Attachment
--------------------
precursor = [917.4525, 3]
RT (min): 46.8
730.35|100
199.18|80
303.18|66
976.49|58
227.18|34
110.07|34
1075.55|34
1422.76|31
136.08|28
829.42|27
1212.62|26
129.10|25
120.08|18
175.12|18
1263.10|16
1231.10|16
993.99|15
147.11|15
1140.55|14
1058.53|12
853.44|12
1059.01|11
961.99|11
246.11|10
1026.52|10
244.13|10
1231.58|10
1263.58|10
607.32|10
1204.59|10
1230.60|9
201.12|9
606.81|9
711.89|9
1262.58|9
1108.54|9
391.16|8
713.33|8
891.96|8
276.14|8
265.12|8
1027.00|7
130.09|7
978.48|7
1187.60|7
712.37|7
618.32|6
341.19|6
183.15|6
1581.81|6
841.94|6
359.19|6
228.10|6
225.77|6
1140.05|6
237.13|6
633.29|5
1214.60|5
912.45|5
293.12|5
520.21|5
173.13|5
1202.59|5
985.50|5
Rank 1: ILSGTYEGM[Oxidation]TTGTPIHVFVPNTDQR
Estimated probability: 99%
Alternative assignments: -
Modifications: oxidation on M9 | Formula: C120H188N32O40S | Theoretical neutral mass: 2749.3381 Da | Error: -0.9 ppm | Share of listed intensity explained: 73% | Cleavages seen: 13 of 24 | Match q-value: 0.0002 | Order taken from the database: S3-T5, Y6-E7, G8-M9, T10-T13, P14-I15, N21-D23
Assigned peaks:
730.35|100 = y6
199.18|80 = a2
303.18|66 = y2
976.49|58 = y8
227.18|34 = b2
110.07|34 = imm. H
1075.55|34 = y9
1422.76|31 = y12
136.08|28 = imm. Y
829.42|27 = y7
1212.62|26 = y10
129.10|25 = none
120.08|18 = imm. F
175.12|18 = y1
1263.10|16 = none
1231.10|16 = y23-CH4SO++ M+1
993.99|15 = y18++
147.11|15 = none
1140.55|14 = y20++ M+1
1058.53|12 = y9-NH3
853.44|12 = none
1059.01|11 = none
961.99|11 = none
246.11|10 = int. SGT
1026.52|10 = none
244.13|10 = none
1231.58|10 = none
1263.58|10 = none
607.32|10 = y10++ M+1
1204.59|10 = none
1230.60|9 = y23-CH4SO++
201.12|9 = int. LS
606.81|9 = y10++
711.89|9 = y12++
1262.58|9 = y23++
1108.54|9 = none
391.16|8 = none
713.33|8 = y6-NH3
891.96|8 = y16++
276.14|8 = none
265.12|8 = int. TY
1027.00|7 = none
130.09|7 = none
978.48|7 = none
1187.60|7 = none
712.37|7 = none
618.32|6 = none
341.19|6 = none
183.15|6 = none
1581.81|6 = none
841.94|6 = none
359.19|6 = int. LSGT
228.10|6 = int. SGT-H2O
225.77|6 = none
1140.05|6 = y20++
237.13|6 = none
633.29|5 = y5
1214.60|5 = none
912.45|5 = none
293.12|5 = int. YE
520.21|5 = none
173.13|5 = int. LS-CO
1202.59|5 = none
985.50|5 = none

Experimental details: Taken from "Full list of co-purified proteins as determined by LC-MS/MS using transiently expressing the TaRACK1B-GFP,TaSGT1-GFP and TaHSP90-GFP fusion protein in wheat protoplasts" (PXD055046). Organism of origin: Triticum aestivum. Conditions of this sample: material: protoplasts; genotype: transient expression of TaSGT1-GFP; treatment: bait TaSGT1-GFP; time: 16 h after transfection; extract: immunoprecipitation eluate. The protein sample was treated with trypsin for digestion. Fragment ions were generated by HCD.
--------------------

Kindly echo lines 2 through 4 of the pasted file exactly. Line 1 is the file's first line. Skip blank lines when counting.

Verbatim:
RT (min): 46.8
730.35|100
199.18|80